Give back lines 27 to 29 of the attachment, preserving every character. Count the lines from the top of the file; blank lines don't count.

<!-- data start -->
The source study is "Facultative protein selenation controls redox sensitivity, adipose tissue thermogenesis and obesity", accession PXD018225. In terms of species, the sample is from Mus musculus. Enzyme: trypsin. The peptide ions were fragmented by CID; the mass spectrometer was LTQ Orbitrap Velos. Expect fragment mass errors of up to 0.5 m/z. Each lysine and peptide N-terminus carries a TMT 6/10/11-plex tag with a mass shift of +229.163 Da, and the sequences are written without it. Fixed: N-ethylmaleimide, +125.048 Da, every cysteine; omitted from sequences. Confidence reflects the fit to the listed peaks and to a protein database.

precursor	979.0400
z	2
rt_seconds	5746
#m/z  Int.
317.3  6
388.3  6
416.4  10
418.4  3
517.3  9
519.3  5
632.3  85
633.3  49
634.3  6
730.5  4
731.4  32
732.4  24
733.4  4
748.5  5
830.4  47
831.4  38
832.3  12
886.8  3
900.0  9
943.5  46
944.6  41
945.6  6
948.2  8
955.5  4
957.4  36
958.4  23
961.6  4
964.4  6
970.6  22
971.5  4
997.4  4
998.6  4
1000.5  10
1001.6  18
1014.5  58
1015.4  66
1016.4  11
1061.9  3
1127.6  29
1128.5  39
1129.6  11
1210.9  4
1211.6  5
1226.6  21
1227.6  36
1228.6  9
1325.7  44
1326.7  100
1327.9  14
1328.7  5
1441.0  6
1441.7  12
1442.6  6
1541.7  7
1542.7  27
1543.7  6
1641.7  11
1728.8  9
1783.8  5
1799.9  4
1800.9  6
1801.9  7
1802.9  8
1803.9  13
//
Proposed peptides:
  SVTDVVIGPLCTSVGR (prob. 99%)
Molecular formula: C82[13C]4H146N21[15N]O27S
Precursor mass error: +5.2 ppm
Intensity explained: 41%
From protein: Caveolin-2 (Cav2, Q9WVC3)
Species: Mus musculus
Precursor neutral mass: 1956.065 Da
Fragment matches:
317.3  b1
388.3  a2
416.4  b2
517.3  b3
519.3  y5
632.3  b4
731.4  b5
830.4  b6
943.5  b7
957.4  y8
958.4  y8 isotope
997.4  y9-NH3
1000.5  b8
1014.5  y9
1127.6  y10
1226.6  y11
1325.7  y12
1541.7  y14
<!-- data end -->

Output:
945.6  6
948.2  8
955.5  4